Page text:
Salon Rouge

By Stacy Davies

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Posted February 17, 2011 in Arts & Culture

Now in its 24th year, the dA Center for the Arts’ annual color-coded show, “Simply Red,” once again features an eclectic array of works from locals and out-of-towners with the single criteria that somewhere in the piece there’s got to be a little crimson flowing.

Notable pieces include Lisa Cook’s knotty wood framed Black Annis Seeing Red, a vibrant, gorgeously-wrought oil in which a blue mythological forest goddess with Freddie Krueger fingernails swoops down upon a scampering golden-haired girl in a blood-red dress—to what end we are unsure—and Accidental Occidental featuring a stage show of curvy Siamese twin ladies in gilded headdresses who beckon the audience to toss them more gold for their bejeweled torsos. Jailbird, Karen Lopez’s soft, whimsical monoprint of another shapely gal sitting on a bird swing with winged critters both perched on her finger and on another swing inside her chest, is exceptional and might also tell us why the caged bird sings, and Andrew Flores has managed to reproduce an African Sunset with colored electrical tape and actually make us feel the heat. Graeme Gale’s hand-carved bench, floor lamp and table stacked with red books are utterly sublime and ever so Thoreauvian, and don’t miss Raul Pizarro’s Song for a Deaf God, an intricate and sensual portrait of a porcelain-skinned nude lying in a bed of multicolored flowers who seems as if she’s found a particularly lovely type of heaven right here on earth.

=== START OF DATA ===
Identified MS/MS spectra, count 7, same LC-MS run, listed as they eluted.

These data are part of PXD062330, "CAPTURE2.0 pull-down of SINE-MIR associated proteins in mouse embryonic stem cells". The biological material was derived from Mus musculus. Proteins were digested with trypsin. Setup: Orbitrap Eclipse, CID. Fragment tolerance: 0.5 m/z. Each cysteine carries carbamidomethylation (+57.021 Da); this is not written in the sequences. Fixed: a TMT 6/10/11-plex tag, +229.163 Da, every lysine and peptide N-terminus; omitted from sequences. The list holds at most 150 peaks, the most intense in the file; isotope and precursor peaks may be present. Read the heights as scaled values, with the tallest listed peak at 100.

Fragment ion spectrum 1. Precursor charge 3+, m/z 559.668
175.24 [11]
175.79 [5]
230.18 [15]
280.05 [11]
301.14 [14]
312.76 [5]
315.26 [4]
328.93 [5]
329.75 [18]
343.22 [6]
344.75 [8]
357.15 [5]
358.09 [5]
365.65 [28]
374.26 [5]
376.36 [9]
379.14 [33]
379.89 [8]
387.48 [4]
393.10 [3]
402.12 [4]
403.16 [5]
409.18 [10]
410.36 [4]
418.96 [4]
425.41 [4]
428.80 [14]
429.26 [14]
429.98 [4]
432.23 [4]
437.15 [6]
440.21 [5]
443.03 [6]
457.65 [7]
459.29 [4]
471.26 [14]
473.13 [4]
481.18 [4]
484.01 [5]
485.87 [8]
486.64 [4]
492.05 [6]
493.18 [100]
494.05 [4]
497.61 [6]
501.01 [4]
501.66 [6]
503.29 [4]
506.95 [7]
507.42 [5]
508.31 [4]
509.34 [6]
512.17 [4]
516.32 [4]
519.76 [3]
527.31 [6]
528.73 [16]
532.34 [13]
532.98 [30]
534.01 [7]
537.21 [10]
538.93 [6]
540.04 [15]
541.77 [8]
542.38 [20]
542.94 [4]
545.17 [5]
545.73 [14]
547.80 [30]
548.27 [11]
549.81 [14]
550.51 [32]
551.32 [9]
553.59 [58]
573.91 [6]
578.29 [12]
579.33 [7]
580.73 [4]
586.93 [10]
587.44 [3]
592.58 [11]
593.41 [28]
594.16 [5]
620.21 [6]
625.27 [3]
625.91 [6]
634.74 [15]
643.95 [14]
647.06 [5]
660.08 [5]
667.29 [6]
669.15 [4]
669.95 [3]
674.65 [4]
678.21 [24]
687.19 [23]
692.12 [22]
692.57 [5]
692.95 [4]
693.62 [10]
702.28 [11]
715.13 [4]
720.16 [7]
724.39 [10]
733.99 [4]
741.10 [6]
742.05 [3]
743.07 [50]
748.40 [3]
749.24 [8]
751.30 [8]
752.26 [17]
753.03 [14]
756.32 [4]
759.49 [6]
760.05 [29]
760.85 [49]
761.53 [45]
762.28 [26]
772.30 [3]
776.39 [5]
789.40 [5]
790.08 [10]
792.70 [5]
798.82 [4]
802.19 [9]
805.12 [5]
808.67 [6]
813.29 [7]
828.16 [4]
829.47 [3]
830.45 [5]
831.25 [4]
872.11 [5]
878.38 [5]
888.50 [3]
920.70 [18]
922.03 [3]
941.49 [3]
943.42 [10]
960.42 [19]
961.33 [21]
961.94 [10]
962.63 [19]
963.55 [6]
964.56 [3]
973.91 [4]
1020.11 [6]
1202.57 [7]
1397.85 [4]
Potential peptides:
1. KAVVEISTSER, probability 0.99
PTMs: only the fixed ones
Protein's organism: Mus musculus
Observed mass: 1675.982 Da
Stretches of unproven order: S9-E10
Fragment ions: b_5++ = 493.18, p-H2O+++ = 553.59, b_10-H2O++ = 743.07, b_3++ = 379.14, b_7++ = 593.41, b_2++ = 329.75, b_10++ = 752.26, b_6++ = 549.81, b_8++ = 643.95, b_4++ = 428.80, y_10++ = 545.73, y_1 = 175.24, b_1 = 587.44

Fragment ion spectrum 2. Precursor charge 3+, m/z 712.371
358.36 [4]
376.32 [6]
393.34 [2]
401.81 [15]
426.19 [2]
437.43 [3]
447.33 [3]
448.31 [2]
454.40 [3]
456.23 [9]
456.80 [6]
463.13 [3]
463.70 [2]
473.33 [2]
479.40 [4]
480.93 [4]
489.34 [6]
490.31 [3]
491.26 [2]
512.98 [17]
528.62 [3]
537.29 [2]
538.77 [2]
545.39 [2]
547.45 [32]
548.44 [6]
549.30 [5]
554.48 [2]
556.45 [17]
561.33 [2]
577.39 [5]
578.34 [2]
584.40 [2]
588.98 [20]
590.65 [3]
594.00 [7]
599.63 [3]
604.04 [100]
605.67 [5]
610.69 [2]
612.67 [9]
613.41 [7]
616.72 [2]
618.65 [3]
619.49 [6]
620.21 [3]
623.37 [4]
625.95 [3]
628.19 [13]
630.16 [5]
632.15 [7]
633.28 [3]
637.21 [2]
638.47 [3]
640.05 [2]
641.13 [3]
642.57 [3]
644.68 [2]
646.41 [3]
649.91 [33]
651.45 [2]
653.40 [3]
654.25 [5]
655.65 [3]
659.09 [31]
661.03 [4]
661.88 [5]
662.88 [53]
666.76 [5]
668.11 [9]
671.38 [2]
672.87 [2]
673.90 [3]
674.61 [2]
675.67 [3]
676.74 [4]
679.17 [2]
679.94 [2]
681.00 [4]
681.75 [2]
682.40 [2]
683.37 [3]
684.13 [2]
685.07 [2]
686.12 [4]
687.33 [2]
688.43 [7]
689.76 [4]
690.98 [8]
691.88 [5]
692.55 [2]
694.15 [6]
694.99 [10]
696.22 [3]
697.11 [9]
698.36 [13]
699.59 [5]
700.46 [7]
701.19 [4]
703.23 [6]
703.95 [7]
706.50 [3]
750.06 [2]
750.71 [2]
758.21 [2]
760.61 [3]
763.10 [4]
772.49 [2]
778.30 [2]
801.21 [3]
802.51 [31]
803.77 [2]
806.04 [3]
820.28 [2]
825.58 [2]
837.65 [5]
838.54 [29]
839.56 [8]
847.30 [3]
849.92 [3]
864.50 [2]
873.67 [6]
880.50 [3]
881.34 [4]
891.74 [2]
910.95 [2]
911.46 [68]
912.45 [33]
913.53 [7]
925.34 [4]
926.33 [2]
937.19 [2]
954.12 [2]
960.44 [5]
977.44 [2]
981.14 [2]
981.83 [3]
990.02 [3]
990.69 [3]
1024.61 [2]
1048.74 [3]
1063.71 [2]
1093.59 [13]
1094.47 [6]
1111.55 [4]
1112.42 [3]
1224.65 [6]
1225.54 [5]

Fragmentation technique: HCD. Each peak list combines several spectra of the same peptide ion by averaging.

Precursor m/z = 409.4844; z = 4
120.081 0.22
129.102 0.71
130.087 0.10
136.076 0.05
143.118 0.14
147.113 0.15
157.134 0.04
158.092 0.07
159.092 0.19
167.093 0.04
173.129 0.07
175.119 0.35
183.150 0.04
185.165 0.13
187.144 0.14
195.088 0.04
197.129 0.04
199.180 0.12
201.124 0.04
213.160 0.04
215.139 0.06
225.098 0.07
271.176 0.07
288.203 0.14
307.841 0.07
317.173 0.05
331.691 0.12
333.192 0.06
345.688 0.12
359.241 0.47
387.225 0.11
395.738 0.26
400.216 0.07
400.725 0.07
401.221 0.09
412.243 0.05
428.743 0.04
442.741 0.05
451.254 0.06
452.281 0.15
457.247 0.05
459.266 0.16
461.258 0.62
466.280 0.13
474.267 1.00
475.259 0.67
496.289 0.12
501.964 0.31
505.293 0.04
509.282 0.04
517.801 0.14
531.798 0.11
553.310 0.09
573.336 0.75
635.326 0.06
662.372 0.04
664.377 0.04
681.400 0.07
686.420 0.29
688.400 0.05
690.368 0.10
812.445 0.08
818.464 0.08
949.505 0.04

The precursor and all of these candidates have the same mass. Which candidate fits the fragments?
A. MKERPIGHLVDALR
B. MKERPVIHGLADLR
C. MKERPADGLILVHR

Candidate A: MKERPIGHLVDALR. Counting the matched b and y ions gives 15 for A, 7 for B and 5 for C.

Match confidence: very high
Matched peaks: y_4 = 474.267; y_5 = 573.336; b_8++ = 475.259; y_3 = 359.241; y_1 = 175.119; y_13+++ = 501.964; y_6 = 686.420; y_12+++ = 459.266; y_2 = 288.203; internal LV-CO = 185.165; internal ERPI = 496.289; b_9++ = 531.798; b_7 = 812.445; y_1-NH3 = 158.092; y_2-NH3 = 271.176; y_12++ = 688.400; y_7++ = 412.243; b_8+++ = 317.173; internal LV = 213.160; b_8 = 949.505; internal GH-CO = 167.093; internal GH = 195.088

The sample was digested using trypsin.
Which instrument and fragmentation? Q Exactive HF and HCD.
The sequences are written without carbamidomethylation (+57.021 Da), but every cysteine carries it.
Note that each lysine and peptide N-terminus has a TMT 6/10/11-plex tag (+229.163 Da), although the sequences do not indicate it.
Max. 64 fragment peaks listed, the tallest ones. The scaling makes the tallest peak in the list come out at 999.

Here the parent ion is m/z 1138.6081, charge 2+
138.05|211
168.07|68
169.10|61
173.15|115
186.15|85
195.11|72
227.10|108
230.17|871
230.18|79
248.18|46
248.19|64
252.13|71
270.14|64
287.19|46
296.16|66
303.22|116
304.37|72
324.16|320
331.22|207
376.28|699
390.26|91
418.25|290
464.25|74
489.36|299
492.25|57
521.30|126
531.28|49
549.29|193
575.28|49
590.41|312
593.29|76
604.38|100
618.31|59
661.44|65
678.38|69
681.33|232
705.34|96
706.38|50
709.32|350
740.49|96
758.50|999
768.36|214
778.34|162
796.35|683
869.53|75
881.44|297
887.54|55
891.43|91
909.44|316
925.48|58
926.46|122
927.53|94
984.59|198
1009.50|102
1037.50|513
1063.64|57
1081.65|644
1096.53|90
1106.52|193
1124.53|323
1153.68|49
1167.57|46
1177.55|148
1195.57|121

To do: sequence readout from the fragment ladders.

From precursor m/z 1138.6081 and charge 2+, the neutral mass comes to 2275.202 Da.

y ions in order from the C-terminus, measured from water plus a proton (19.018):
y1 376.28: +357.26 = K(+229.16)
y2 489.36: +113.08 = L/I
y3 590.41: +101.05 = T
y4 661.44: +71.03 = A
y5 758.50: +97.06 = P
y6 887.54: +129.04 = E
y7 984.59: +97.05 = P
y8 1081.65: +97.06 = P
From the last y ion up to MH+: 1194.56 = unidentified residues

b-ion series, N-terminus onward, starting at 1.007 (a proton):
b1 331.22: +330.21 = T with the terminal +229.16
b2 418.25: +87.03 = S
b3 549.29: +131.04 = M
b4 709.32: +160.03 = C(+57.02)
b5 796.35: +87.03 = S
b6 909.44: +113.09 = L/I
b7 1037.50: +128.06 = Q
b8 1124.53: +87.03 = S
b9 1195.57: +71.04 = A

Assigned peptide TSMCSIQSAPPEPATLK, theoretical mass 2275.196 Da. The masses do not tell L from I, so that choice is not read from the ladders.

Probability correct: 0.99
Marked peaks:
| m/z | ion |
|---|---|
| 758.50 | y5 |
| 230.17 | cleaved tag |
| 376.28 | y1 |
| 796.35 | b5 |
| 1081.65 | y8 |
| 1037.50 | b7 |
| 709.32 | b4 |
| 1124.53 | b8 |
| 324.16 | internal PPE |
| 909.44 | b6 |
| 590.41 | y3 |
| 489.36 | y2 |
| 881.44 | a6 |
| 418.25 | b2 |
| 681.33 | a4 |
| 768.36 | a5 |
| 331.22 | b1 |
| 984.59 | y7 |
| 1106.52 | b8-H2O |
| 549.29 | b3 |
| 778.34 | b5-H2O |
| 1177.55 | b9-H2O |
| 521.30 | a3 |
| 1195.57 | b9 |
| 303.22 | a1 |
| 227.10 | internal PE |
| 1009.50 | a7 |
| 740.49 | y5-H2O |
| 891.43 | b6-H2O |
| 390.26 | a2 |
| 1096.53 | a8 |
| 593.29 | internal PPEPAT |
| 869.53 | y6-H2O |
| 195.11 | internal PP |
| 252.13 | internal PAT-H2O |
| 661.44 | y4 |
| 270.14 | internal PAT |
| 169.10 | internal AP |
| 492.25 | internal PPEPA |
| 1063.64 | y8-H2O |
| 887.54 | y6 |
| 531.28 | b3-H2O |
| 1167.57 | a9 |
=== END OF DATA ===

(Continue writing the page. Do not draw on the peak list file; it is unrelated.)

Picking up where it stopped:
Quirky smaller works that offer some fun come from electronic music icon Franz Keller’s Construction of the Tin Woodman, a four-panel collage of various marker, digital, stencil and computer sketches of the famous heartsick friend of Dorothy; Karen Karlsson’s minute lock of red hair that she apparently snipped from her own coppery mane, and Edgar Alexander Lara’s tiny, tortoise-print framed acrylic La Hormiga is such an oddly amusing subject to glorify that it feels as if we’re gazing at a beloved Addams Family pet portrait.

The standout piece of the show, however, is A.S. Ashley’s Leni Riefenstahl: Why I Love the Nuba, a bone-shaking, deftly-crafted acrylic in which we find the infamous filmmaker and propagandist Leni Riefenstahl, decades after her oft-debated Nazi associations have quieted, walking through the Sudanese mountains holding hands with her Nuba guide. Riefenstahl, hailed by many as the most visionary female director of the 20th century, always maintained her naiveté of the Nazi’s “Final Solution,” and while falling in love with Africans doesn’t necessarily wash one of racist implications, the left-facing swastika in the background (which is not Hitler’s twisted, deadly spider, but instead the ancient Indian symbol for “good luck”) is a powerful message of how unsavory associations, regardless of actual innocence, can leave permanent stains on one’s past.

There are many more works that engender interest and chuckles, of course, and with the dA launching their new session of spring art and music classes featuring courses taught by Franz Keller, Vicky Thomas, Amy Maloof and others, there’s simply no reason you shouldn’t put this progressive community arts center on your to-do list—several times, in fact.

“Simply Red” at dA Center for the Arts, 252 S. Main St., Pomona, (909) 397-9716; www.dacenter.org. Wed-Sat, noon-4PM; Thurs, noon-9PM. Thru Feb. 26. Free.

 

 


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